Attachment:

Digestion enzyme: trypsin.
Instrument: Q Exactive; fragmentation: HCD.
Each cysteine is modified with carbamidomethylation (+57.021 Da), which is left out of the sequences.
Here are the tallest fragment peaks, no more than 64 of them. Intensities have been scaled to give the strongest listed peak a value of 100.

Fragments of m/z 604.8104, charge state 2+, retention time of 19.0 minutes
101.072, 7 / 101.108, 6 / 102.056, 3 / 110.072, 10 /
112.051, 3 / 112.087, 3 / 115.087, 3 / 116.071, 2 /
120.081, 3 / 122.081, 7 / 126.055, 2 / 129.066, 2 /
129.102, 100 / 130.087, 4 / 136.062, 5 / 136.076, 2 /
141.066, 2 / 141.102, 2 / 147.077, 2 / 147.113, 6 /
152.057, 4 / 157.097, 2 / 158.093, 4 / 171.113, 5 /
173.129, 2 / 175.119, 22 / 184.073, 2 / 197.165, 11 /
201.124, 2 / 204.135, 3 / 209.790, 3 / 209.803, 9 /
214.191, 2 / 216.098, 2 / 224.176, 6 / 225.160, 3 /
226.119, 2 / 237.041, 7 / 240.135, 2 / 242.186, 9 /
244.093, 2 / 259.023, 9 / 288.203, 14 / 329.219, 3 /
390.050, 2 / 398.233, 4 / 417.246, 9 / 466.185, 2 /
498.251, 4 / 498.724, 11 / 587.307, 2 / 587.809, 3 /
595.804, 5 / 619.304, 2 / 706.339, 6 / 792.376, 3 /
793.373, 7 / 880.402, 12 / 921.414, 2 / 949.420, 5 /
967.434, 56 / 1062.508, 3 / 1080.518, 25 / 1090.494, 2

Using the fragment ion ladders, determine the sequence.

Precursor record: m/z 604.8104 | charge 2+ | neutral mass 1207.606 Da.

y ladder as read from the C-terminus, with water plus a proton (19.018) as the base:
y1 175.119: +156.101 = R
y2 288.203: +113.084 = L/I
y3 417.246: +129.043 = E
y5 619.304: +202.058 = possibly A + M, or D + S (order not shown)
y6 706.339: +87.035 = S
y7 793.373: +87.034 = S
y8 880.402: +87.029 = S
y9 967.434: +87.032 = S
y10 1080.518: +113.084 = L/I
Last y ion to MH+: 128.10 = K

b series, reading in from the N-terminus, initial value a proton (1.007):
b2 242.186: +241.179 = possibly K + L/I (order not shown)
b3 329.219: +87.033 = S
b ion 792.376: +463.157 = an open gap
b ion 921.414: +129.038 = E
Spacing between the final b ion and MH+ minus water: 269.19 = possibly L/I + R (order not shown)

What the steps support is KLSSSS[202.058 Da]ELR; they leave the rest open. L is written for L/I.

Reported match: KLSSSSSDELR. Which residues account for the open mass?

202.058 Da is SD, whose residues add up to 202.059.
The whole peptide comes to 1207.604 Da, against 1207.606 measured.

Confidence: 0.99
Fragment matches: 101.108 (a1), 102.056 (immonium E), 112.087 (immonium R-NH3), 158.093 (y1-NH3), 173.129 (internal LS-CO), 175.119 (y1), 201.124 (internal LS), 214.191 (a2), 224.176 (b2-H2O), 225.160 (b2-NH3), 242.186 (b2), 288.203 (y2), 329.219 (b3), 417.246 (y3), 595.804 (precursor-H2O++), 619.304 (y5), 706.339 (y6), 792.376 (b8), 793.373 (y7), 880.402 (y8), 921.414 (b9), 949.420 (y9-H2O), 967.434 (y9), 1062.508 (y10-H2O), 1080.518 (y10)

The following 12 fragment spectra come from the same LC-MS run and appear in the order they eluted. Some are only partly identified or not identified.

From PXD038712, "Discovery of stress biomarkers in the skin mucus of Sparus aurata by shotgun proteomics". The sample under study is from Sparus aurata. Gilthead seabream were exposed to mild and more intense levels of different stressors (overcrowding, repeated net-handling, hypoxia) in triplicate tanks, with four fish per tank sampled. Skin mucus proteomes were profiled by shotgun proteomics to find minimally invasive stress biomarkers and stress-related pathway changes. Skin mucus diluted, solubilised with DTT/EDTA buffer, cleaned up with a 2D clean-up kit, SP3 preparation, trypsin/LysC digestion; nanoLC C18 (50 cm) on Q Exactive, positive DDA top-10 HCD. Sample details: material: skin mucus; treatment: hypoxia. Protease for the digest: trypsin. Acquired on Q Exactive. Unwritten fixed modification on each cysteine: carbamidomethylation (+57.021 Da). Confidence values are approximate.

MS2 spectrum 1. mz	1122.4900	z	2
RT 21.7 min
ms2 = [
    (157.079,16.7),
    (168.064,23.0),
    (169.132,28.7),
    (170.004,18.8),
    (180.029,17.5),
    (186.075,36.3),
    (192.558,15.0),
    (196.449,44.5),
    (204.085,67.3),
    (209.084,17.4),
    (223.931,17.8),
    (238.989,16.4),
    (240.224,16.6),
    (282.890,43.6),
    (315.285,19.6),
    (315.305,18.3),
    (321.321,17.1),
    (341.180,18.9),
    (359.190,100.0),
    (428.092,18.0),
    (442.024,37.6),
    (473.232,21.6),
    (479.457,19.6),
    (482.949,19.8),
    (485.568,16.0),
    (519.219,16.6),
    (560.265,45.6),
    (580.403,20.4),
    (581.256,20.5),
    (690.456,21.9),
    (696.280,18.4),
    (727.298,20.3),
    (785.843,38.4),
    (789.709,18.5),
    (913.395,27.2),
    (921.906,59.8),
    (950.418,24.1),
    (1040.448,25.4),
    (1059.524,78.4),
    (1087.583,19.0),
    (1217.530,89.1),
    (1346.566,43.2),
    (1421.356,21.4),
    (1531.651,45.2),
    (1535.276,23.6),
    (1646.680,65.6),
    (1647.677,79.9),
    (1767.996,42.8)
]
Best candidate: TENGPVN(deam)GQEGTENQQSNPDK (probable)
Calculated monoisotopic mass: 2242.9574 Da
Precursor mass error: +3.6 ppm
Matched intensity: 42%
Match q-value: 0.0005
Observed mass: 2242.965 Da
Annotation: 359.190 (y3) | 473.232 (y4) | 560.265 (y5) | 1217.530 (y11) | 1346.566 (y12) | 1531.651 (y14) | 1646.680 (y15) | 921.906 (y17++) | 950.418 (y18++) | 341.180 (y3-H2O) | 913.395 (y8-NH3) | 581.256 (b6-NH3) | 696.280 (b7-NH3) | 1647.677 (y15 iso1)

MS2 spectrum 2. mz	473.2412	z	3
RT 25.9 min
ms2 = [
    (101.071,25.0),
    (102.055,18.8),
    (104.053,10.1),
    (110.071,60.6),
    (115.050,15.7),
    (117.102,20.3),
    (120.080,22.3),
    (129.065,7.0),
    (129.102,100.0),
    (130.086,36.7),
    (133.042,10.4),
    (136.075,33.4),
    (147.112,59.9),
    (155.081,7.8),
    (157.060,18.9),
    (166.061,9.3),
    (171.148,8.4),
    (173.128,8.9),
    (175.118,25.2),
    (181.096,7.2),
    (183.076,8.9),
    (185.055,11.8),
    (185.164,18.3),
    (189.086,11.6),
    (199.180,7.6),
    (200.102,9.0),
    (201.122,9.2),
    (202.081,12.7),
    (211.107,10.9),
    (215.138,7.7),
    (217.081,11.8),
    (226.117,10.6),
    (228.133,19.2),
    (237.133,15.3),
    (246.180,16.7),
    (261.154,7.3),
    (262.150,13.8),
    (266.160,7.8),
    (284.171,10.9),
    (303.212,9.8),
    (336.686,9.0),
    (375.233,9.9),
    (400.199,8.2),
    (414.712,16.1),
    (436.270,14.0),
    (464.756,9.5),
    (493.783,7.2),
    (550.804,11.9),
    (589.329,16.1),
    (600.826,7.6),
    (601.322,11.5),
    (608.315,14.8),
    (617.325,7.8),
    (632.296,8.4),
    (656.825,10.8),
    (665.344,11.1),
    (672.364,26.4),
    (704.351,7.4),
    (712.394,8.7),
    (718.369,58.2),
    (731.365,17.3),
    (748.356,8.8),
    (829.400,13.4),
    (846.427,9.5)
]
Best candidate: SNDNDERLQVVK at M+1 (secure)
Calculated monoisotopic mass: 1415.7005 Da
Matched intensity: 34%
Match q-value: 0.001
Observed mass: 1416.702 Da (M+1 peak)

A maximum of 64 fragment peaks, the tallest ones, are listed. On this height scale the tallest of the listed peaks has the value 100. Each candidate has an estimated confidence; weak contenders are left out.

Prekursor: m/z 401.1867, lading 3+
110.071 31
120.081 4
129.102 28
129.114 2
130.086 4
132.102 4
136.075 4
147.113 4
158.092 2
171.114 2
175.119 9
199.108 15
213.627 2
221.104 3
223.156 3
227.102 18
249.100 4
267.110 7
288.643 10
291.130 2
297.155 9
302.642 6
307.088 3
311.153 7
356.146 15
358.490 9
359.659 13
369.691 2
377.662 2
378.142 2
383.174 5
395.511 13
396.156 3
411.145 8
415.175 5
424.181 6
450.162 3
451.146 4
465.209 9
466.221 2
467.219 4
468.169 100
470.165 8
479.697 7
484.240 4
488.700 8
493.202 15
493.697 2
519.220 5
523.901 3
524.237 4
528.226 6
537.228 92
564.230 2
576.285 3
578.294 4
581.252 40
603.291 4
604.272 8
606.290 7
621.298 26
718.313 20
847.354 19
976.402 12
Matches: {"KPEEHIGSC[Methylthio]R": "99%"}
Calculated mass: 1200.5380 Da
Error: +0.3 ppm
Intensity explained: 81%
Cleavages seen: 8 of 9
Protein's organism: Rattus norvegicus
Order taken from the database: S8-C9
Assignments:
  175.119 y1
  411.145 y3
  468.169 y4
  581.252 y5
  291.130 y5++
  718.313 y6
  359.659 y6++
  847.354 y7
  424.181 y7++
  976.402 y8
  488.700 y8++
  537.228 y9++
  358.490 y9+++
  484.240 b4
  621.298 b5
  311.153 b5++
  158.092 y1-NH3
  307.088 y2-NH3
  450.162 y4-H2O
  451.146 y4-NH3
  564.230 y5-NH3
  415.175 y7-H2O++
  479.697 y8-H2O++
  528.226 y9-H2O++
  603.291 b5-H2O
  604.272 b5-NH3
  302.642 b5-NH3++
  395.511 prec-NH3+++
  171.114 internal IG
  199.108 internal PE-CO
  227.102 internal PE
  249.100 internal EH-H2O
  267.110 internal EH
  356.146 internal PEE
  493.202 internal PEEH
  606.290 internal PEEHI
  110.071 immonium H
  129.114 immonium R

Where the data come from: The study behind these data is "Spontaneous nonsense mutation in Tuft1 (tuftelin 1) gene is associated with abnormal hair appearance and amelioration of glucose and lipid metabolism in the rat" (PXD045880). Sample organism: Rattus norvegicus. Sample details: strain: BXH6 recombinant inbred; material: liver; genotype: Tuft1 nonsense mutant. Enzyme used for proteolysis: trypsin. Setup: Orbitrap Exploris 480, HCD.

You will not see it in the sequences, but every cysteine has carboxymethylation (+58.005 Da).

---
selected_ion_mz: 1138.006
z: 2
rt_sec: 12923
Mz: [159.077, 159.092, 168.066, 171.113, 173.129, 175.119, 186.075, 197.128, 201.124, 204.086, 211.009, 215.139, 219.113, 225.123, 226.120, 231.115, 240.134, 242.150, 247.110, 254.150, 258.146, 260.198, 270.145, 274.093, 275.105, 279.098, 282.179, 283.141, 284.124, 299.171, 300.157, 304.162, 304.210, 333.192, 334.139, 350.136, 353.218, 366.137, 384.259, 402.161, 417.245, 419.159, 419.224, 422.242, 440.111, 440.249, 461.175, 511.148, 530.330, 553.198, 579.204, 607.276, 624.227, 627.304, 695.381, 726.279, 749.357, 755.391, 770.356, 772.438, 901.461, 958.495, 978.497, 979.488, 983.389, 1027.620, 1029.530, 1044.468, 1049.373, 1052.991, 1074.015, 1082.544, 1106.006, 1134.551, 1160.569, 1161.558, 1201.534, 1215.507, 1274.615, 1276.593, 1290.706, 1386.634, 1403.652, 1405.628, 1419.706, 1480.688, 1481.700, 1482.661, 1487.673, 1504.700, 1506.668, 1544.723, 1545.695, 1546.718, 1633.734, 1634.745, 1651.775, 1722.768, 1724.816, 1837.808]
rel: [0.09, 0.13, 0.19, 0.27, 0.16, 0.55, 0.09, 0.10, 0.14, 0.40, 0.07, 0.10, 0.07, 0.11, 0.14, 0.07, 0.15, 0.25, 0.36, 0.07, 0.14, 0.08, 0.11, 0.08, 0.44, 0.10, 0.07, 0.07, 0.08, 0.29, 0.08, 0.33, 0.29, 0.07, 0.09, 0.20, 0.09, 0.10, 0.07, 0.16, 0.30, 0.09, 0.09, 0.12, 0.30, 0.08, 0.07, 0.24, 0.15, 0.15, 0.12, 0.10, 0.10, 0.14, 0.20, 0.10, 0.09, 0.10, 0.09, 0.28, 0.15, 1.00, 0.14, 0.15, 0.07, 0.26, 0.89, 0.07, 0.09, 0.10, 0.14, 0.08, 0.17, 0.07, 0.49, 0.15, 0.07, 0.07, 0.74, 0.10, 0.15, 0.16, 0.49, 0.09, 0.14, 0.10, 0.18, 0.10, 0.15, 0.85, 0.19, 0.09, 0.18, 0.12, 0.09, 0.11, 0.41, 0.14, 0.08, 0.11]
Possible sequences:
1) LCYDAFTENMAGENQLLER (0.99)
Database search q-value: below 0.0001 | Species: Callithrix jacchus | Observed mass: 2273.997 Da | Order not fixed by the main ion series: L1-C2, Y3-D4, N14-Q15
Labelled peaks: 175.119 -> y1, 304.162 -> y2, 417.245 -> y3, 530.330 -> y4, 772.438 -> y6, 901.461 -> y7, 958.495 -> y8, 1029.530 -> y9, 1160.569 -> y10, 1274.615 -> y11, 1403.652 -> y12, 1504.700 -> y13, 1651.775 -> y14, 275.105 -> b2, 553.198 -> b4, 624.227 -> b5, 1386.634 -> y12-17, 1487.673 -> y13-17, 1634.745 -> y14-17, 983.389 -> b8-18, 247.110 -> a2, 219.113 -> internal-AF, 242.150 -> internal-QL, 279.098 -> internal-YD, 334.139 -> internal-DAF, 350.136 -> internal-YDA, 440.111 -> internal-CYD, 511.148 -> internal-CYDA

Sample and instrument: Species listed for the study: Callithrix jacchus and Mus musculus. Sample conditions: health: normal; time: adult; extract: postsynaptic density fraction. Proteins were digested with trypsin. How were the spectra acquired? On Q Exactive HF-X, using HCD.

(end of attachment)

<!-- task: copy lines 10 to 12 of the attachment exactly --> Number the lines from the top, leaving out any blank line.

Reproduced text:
141.066, 2 / 141.102, 2 / 147.077, 2 / 147.113, 6 /
152.057, 4 / 157.097, 2 / 158.093, 4 / 171.113, 5 /
173.129, 2 / 175.119, 22 / 184.073, 2 / 197.165, 11 /